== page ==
My mother introduced me to a life of open mindedness. Sexual orientation, skin color and all the other categories of racism were considered taboo. “We are all the same”, she would say. Being a social worker, she worked with prisoners from Ryker’s Island to the street gangs in Harlem. They all loved her and she them. She brought a child/man of 18 years old into our home, a two bedroom apartment in rural upstateNew York. He lived with us because he was let out of the child care system as adult with no money or place to live. We became like a brother and sister…a brother I never had since I was an only child. He was big, black and scary looking, but his heart was filled with gold. After living with us for a few months he decided he needed to go home, to Harlem. His alcoholic mother lived there and he felt he needed to find “his roots”. He opened my eyes to his culture as I would go with him to visit his mother from time to time. He taught me that there are people out there better off than me and worse off, so I’m not doing so badly.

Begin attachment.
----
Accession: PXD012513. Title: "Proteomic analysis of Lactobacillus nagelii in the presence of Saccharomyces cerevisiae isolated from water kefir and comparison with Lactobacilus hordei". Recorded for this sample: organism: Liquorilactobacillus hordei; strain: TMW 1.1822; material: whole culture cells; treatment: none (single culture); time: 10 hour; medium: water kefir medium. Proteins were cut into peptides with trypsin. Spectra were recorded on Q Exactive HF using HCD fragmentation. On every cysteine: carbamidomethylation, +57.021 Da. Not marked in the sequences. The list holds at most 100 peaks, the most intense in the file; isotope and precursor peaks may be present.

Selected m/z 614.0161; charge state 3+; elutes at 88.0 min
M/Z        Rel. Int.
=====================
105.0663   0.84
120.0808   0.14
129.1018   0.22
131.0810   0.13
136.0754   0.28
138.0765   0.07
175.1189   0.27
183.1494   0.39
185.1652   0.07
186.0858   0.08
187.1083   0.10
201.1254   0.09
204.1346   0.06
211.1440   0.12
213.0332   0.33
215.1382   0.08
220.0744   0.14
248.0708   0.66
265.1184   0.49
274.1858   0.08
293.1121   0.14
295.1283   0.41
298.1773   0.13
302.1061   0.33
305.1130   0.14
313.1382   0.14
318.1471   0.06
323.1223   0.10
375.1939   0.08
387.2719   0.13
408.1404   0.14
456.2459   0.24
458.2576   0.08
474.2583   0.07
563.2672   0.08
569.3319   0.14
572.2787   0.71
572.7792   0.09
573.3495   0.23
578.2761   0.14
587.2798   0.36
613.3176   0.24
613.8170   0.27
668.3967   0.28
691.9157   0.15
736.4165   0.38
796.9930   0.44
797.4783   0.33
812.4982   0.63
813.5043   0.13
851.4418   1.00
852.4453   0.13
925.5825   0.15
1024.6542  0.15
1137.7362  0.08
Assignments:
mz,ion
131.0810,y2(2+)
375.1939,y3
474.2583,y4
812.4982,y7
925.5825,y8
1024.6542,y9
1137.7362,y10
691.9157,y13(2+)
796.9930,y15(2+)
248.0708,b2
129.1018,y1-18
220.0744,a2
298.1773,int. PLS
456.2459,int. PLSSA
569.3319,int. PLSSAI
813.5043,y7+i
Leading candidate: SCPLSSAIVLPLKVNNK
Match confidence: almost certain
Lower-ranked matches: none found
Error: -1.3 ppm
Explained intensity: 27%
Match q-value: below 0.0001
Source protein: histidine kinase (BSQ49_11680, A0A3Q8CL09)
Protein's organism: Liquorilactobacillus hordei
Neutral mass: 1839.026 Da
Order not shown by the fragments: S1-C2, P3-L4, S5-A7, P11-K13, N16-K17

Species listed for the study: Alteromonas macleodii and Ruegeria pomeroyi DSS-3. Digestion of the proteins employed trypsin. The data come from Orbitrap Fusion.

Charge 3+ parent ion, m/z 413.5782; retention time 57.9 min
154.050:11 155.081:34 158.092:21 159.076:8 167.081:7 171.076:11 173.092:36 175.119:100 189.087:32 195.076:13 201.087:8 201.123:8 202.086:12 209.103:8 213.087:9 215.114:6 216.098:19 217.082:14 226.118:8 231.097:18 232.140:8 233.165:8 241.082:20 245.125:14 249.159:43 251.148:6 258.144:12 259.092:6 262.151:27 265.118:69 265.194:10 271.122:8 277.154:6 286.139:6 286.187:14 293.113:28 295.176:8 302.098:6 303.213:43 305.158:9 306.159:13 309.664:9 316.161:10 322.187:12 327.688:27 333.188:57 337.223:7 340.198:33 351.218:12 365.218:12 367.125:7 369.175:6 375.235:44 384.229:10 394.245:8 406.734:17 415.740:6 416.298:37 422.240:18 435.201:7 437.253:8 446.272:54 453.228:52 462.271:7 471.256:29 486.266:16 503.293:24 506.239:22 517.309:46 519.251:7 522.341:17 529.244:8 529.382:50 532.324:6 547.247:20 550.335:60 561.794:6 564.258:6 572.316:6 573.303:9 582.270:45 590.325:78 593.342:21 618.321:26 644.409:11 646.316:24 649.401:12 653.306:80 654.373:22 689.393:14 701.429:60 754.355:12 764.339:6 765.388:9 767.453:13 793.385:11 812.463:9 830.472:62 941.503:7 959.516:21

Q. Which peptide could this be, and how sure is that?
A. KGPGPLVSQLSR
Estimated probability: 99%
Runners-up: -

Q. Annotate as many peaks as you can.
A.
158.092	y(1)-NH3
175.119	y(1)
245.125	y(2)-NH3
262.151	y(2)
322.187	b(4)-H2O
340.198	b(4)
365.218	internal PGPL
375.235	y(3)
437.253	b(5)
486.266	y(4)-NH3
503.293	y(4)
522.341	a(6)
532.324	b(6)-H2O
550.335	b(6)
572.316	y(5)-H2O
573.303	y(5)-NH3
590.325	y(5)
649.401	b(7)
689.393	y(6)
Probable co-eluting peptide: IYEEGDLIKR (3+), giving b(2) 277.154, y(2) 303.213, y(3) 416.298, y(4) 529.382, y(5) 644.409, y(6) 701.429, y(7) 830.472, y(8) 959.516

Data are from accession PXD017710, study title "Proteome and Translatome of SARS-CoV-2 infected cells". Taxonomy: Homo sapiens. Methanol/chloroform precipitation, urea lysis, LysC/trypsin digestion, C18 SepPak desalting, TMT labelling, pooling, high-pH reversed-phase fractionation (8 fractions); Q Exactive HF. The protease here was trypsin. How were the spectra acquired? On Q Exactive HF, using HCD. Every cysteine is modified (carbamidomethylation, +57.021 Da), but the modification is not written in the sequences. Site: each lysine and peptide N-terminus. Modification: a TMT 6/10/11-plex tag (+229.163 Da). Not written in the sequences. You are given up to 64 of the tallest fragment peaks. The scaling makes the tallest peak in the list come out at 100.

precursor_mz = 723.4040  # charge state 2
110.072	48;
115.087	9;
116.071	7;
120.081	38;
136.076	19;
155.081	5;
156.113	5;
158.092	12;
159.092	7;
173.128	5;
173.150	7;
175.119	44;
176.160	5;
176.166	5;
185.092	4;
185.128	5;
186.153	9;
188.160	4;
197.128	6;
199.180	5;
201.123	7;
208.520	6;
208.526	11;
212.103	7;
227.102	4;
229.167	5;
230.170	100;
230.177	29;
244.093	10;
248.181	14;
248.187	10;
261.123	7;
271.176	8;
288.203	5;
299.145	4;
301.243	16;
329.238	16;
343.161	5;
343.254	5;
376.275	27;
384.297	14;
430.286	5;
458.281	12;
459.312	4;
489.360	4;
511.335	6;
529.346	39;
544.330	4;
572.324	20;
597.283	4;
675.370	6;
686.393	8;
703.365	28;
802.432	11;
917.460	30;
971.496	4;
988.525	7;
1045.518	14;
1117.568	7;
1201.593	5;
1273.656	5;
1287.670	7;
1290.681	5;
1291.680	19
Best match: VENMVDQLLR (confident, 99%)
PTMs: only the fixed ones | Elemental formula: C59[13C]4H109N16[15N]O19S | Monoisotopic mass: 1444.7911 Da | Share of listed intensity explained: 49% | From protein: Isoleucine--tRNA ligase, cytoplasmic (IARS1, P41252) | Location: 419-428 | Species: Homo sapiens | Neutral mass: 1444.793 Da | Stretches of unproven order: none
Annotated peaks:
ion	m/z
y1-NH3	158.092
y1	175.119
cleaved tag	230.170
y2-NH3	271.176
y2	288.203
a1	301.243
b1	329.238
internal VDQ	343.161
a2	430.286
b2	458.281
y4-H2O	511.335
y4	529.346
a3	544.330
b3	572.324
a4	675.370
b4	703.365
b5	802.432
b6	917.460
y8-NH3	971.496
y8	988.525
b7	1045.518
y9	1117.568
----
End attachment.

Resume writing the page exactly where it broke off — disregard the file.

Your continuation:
Another individual that influenced me was my ex-husband. I know he deserves credit, and in this instance I am giving him his due. When I met him he was a she, a man trapped in a woman’s body. I was with him when he went through top and bottom surgeries to deem himself a man on the outside. We were married and divorced, legally. During my time with him, I was introduced to the Transgender community. When all was said and done, I realized these individual’s were a minority group that needed support regarding who and what they were. I saw the significance in society needing a wake up call. Knowledge is power and I wrote a book based on these issues and how they affected my life.
I believe that my values have guided me through life personally, academically and professionally. They include: compassion, ethics, integration, respect, honor, honesty, change, accountability, justice, integrity, curiosity, innovation and creativity, just to name a few. But, there are some that I would like to address now.